AUGUSTA — The Legislature handed Republican Gov. Paul LePage a victory Thursday when it approved a bill that would shift the focus in Maine’s child protection system away from family reunification and toward the best interests of the children.

Kendall Chick, left, and Marissa Kennedy

The measure was among several bills submitted by LePage to bolster the protection of children after the state Department of Health and Human Services and its child protection services agency came under heavy scrutiny over the deaths of Marissa Kennedy, 10, of Stockton Springs, in February and Kendall Chick, 4, of Wiscasset in December. Both girls died as a result of abuse, law enforcement officials have said.

Lawmakers also approved legislation costing more than $21 million to add as many as 40 positions to the DHHS, which investigates child abuse reports. The bills also would boost pay for child protection caseworkers by $5 per hour and provide $1 per hour more for those with master’s or higher-level degrees.

The legislation also provides DHHS with $800,000 to contract for clinical help with especially difficult cases involving mental health issues. That funding also would be used to provide mental health support for caseworkers themselves because they are often exposed to traumatic situations in the line of duty. A proposal to kill the bill was rejected on a 46-74 vote before the House voted unanimously to approve contracting for clinical help.

Current law requires child protection workers to make reuniting children with their family the priority after children are removed from a home for their safety. The bill approved Thursday would give those front-line workers more flexibility, requiring that they make a “reasonable effort” at reunification, but only when a child’s safety is not at risk.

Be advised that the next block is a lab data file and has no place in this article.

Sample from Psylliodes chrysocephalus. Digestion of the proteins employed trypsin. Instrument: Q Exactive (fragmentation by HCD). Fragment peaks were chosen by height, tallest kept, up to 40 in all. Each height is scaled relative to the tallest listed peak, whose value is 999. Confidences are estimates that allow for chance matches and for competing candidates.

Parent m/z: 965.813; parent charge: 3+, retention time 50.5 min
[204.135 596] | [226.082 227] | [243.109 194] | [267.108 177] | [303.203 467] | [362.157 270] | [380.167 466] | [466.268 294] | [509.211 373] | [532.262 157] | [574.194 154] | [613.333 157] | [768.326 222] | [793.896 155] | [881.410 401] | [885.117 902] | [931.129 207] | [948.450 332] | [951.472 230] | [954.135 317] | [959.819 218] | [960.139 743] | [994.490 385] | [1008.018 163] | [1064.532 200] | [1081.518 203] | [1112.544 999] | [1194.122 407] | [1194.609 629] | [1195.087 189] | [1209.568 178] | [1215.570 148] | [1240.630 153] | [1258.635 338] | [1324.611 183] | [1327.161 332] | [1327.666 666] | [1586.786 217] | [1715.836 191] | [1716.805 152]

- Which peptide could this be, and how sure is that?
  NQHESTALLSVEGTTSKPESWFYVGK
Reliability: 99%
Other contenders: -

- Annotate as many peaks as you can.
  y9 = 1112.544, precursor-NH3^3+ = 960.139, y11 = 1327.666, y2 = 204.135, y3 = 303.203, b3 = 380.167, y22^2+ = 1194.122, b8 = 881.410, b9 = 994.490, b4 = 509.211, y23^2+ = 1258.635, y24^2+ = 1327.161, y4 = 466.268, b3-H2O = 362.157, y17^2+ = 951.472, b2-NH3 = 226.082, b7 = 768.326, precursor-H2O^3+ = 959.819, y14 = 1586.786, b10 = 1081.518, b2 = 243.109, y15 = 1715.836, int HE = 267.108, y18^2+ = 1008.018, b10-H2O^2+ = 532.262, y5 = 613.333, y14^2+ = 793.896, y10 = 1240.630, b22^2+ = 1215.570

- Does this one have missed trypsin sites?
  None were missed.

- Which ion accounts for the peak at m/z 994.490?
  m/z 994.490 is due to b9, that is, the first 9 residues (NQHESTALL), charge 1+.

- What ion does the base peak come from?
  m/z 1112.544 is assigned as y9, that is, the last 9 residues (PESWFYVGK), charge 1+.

The proposed change prompted a vigorous debate, with many legislators saying reunification is known to produce the best results for children when it is done responsibly. Others argued that Maine’s ongoing opioid crisis has dramatically altered the landscape for families and children, and that the DHHS and the judges who ultimately decide whether children can be reunified with their families need more flexibility.



Democrats and Republicans joined to support the change, with lawmakers saying they had heard from DHHS caseworkers, foster parents and others who said children were sometimes being returned to unsafe homes because of the emphasis on reunification.

“This is a smart change, it’s a change for the better for our children,” said Rep. Deborah Sanderson, R-Chelsea. “We need to keep our kids safe. We haven’t done a good job at that.”

Sen. Bill Diamond, D-Windham, who sponsored the legislation for Gov. LePage, said, “This is one of those areas where we can do something.”

Sen. Bill Diamond, D-Windham, who sponsored the bill for LePage, said the change was necessary because caseworkers in DHHS were pressured to put children back with their parents even at times when it may not be safe for the child.

“It’s too late for Marissa Kennedy and too late for Kendall Chick, too late for the next little child, we don’t know their name yet because they haven’t died yet,” Diamond said. “We can’t wait before we do anything, and this is one of those areas where we can do something.” The deaths of Marissa and Kendall prompted investigations by DHHS, with LePage’s involvement, and by the Legislature’s watchdog agency, the Office of Program Evaluation and Government Accountability.